“…We have nothing like brains found in the wild yet, but we have truly complex neural systems solving complex behaviors.”
Adjunct Professor, CoMPLEX, University College London
Staff Research Scientist, Google DeepMind
By: Michelle Johnson (11/8/19)
How did you come to this particular field of research?
Originally, I had a fascination with the natural world and being surprised by nature. Then I slowly became more and more interested in brains, which are maybe one of the most interesting parts of the natural world. Even though I’m looking mostly at artificial brains now, I’m still interested in brains in general and the question of how the tools that you use for understanding artificial systems can be used to help us understand real brains.
What are some of the questions you’re thinking about right now?
At a high level, in the last couple of years we’re starting to build complex neural systems that can perform complex behaviors. I would say we have nothing like brains found in the wild yet, but we have truly complex neural systems solving complex behaviors. I think part of what’s exciting is we’re starting to see more concretely for those systems what it means to understand them and what it means to build them. For me it says something about what our explanations ought to look like in neuroscience in the long run.
When we describe how we build an agent that’s trained with machine learning, in some sense we have a global, synoptic view of how the whole thing works. I think looking at that and thinking about it carefully might help us clarify what kinds of explanations we should be seeking for animal and human brains. The kinds of explanations that we’re seeing pop up over and over when we try to explain the agents that we build in machine learning are often developed in the context of a particular behavior. But when you pan out, most of the interesting descriptions of these agents are somewhat behavior agnostic.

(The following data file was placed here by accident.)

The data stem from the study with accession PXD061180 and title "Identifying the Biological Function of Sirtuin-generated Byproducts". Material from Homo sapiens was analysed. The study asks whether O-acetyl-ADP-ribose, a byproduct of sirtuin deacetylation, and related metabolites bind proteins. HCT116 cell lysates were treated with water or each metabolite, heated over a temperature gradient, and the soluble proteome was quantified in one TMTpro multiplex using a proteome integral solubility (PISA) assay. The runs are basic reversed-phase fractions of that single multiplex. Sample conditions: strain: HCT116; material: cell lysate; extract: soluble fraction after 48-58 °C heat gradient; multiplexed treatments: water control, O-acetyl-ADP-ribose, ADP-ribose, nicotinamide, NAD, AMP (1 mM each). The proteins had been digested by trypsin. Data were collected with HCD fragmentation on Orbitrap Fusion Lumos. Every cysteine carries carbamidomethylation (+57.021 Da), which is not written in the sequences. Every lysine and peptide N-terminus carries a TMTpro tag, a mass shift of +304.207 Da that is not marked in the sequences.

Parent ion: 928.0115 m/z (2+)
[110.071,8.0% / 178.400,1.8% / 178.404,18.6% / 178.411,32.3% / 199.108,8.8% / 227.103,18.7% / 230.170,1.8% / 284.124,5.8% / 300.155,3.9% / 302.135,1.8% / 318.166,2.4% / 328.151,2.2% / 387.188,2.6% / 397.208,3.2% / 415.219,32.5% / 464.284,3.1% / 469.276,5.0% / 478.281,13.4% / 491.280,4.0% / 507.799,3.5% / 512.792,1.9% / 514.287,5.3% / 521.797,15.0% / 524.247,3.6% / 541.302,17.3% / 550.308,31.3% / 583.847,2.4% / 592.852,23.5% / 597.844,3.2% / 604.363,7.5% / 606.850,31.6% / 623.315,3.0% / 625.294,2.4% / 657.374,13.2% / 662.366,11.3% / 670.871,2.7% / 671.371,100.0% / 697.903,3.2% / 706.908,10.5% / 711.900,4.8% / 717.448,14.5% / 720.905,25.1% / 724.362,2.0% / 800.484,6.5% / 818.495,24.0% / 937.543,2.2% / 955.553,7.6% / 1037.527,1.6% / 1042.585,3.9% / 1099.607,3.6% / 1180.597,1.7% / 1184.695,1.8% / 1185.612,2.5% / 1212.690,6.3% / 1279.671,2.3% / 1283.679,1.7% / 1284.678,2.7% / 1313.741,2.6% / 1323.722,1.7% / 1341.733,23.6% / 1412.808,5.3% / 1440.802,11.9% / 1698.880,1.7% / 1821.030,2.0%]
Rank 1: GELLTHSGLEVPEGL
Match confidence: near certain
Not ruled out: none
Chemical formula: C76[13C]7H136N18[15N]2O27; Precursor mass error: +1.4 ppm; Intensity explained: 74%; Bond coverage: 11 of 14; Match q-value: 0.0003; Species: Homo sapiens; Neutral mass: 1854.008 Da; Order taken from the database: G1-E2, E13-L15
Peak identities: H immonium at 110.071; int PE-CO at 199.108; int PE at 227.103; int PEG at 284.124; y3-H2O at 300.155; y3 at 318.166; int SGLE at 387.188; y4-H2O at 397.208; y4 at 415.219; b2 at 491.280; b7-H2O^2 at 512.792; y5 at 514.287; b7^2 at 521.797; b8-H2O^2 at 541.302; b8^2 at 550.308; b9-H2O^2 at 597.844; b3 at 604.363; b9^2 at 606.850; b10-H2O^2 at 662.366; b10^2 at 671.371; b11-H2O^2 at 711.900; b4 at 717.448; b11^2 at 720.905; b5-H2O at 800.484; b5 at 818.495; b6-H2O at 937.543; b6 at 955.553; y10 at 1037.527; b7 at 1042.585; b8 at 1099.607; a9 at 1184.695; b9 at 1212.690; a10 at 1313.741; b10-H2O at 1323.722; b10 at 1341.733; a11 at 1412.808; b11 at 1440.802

Was there a specific point when you decided to enter the industry sector of research?
Definitely. At the time when I switched, it was relatively early on in DeepMind, and I was certainly thinking about going into academics. That was certainly my default; I was finishing a postdoc and starting to look around at academic positions. [The switch] did feel pretty by chance and weird. First of all, I thought, “I am more interested in machine learning, but there is still a lot of academic labs to go do that.” I think the thing that convinced me was that there was a small but growing set of people in industry who believed a little more about what we could accomplish in the near future using machine learning; they were serious about that and wanted to get serious about it.
What advice would you give to young researchers?
At a low level I would encourage to do more math. If anything, I wish I had done more, but I think having mathematical competency does two things: it both enables you to be good at certain kinds of analysis in science, and it frees you of being afraid and confused by parts of the field that are important and have a bunch of mathematics. One of the good things about having a decent level of mathematical proficiency is you can often say, “This thing, which is confusing because it’s quite mathematical, actually likely isn’t all that important.” I think that’s hard to determine if you’re not fluent.
To learn more about Dr. Lillicrap and his work, click here.